Monday, March 31, 2008



Something Bright, Then Holes by Maggie Nelson
(Soft Skull Press, Brooklyn, 2007)


[Growling Softly], Edited by Juliet Cook and "drilled" by David Foster
(Blood Pudding Press, 2007)

Something Bright, Then Holes. This is the title of a book of poetry by Maggie Nelson, but it also is a description of the world Nelson creates. Something bright. Then holes. Nelson’s book expertly weaves the brightness of life and desire with the holes that come with loss and salvage. It is the feeling of seeing but not being able to see or not seeing and being able to see.

The book divides into three main sections. The first part of the book, “The Canal Diaries,” compares the life and decay around the Gowanus Canal in Brooklyn, New York with a decaying relationship. The middle section of the book is called “The Hospital for Special Care”; It was written at the bedside of a hospitalized friend. The last section of the book is made up of shorter poems that return to what happens at the end of a relationship and afterwards.

The most compelling things about Something Bright, Then Holes are the holes in the stories. The actual details of the relationship become less important than the imprint of loss. A reader never really knows the details of her friend’s accident. We are left with the remains, the imprint of loss. This unrevealing makes the story more powerful.

Throughout the book, readers catch glimpses of the story being created in front of them with lines such as “Insert lyricism later” and “when did/ this become a narrative of captivity.” Nelson wants a reader to be aware she is creating a story. Nelson writes, “This story may end/ much sooner than I thought/ It may end today.” There is the feeling of being in the moment with Nelson even though she is writing about something from the past.

Two ideas that run through this book are landscape and water. Nelson writes, “I’m not going to write/ about anyone. Only the canal”(34). Of course, in only writing about the canal, others things come into the story in waves. The canal also becomes a metaphor for what is happening in her own life. Nelson looks at the canal and writes:
                              I don’t see
why they don’t just fix it
instead of leaving the water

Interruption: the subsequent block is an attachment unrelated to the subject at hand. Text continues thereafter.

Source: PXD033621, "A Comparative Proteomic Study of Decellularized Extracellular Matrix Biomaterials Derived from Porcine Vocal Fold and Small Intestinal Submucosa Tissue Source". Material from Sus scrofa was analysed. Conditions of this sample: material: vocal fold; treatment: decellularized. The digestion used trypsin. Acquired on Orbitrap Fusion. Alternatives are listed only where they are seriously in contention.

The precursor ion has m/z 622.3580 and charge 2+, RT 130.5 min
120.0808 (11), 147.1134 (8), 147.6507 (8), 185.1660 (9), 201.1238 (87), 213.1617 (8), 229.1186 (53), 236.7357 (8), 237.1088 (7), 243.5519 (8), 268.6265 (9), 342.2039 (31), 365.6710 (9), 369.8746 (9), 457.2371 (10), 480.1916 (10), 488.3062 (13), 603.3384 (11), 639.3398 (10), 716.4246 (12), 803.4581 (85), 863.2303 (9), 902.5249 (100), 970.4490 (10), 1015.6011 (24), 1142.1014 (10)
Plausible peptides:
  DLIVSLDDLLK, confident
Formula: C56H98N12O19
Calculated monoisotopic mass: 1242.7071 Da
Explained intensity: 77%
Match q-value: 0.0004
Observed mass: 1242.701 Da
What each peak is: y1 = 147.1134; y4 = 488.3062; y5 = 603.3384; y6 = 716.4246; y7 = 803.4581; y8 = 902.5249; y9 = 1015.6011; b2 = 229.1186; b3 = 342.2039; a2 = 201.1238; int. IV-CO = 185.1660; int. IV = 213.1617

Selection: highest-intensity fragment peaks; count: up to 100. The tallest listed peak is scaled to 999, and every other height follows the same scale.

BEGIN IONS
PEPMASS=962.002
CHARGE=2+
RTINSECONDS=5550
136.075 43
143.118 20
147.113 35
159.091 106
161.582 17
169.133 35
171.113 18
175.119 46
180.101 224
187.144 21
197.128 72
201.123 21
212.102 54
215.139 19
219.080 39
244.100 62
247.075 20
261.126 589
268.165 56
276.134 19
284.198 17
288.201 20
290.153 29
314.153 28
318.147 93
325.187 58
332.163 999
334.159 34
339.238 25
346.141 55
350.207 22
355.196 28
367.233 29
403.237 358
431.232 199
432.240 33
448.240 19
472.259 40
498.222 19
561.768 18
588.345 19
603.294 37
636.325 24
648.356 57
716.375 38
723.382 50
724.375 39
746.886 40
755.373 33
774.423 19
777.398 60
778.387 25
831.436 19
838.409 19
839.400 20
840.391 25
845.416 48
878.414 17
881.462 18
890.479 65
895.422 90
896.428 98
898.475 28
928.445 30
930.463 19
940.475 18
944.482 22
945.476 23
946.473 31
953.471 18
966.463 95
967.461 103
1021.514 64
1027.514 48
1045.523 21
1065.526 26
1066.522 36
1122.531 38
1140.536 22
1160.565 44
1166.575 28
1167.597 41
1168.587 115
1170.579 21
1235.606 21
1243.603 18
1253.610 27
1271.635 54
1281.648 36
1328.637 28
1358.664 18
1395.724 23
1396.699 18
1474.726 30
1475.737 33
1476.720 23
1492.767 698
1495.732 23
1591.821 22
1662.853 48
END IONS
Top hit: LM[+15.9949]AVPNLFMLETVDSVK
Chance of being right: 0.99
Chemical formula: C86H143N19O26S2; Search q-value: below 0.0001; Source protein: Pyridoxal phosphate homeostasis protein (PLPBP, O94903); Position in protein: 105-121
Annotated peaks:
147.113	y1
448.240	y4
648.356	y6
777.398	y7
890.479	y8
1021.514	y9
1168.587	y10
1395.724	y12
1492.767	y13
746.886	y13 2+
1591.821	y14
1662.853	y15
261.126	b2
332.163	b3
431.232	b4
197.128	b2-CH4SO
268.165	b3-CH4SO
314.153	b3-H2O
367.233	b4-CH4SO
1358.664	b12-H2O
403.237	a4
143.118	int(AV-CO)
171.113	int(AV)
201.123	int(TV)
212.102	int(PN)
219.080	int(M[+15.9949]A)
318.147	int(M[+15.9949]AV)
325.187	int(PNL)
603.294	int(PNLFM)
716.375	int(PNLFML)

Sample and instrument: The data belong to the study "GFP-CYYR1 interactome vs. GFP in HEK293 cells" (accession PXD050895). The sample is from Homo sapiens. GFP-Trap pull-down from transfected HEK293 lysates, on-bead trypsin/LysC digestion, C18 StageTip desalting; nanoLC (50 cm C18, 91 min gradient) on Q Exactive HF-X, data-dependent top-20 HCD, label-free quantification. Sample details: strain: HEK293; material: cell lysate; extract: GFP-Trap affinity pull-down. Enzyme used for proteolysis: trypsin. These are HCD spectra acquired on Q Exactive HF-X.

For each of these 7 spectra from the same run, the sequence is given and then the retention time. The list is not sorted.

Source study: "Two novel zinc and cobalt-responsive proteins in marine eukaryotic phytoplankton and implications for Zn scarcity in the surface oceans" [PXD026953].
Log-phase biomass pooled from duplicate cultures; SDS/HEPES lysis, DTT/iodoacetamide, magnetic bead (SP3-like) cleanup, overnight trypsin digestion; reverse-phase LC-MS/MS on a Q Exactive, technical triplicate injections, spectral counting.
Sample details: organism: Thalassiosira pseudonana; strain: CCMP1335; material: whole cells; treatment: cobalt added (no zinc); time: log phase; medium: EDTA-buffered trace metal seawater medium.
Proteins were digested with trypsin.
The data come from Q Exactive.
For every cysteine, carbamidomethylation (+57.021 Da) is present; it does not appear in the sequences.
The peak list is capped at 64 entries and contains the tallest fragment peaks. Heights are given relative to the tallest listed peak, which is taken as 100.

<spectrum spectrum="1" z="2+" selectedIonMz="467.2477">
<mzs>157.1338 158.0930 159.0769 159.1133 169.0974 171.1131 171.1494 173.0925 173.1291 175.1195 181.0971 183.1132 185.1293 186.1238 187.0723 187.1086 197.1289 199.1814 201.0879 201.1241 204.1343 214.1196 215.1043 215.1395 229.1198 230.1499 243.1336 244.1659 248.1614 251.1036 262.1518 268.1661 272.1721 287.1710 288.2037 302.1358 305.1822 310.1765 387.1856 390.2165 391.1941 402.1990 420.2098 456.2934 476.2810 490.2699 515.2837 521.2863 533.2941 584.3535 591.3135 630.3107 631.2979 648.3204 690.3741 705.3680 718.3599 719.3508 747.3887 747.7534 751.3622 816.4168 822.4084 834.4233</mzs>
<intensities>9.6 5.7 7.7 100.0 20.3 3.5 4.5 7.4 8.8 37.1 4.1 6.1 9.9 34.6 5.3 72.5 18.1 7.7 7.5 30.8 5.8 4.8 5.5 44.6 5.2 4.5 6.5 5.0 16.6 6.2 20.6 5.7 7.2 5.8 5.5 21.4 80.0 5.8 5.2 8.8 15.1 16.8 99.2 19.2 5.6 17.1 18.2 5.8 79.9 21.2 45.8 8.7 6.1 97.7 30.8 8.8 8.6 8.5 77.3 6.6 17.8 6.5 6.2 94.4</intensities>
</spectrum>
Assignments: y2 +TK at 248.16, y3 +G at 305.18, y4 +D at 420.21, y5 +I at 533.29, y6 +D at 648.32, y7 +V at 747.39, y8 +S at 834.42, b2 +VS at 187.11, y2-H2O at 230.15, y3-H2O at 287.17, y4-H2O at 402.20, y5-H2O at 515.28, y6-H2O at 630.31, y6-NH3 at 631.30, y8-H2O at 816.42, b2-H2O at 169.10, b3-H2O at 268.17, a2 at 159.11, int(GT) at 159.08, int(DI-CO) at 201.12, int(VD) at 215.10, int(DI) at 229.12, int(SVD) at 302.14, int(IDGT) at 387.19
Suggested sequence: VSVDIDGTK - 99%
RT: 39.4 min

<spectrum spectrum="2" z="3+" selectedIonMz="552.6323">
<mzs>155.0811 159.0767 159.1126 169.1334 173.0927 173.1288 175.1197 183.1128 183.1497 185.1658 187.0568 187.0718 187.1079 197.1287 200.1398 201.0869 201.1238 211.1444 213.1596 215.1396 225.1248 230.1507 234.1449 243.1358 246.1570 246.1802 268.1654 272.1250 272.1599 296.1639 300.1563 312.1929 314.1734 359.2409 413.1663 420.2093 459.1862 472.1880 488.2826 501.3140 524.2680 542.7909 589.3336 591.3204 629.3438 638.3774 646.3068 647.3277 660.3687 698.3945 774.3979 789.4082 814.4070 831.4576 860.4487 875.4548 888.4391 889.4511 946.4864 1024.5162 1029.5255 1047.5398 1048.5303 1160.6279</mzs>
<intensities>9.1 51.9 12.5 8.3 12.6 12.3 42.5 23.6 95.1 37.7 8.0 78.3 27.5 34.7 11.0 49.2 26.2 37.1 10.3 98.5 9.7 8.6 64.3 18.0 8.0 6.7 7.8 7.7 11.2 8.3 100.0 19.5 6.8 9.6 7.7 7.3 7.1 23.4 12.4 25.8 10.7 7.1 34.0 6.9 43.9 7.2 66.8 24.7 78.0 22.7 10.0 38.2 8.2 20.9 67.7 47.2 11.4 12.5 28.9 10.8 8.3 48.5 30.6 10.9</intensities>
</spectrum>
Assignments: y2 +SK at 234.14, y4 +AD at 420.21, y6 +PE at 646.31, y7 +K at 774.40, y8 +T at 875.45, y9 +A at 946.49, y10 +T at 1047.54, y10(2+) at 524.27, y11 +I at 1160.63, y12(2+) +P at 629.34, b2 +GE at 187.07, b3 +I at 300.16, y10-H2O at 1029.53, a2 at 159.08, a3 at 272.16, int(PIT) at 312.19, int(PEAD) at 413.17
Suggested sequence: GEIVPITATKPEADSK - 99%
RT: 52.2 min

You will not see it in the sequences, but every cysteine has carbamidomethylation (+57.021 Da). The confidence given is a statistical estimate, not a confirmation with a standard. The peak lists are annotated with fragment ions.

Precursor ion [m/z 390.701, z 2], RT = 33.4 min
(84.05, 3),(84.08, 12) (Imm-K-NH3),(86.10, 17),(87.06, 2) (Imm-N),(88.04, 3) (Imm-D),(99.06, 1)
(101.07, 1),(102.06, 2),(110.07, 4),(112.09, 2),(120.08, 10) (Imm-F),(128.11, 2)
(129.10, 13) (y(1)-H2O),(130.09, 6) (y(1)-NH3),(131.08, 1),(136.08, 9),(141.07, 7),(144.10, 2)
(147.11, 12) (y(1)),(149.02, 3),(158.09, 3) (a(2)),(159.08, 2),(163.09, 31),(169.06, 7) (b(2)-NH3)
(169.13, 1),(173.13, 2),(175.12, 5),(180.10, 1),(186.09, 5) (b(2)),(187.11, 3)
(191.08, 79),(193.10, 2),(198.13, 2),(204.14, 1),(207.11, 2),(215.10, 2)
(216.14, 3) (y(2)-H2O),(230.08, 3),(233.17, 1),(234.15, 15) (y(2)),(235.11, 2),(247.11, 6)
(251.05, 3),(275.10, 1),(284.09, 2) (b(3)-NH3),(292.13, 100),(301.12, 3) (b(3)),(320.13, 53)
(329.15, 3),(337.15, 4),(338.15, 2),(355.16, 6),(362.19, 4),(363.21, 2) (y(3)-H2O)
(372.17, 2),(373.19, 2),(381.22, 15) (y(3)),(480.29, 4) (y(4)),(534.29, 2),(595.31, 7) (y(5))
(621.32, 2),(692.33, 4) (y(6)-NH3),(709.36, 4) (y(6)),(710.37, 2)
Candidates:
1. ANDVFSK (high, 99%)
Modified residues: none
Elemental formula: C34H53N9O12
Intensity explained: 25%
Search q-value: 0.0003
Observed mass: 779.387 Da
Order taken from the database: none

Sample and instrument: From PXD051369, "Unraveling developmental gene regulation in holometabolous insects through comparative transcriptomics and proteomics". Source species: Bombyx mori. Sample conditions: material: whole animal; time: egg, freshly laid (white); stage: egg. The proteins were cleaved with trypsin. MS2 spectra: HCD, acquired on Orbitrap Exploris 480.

to rot. Yet I know

it’s so much work
to dredge it, to face a century
of muck. (p21)

This image can stand in for the relationship also. The book obsesses about those tiny moments in relationships and in life. Nelson notices those little bits of society that most people might overlook or might have intentionally tossed away: a desk in the weeds, “marigolds glowing in the white, industrial light,” and the barbed wire.

This book draws a reader in not only because of the details Nelson captures but also because it weaves desire and despair reminding a reader these two things re never far apart. This is seen in the salt in the book. Sometimes the salt is from tears. Sometimes it is from cum. In this world, these two things exist together. On one page, Nelson places a towel on her paralyzed friend’s face.
You can’t wipe away your tears because your hands
don’t move, and I can’t wipe them away either
because it’s too abrupt a motion, everything now
needs to happen very slowly. So we place
a wet towel across your eyes and the tears
must soak upwards. (p44)

On the next page, she is reminiscing of seeing “photos of you and your lover/ naked in your kitchen, you both looked/ happy and free" (p45).

Desire and despair are shipmates in life and Nelson’s book. Everything exists in flux. To have light, there must be dark. Nelson writers, “You close your eyes and say waves/ Yes, everything happens now in waves.” (p75) The lapping waves return a reader to the water which has a constant presence in the book, but the waves also mirror the flux of life. The book ebbs and flows between ideas. The waves and lines such as “37 days of feeling lost and found” help show this. (p22)
Fell asleep in the East Broadway subway station last night
until the Mobile Washing Unit spilled water mixed with bleach
on my feet, as if I were just some sludge (p11)

On page 33, Nelson writes, “But I/ should have/ remembered, the rain// always brings in the sewage.” Rain is usually thought of as cleaning, cathartic. Rain equals a good cry. For Nelson, this doesn’t happen without the complications of “sewage.” Nelson is the gold miner dredging through stories, pulling out the shiny bits and the muddy sludge and dumping it all onto the page. Her words are all shining even when she is talking about the dirty water.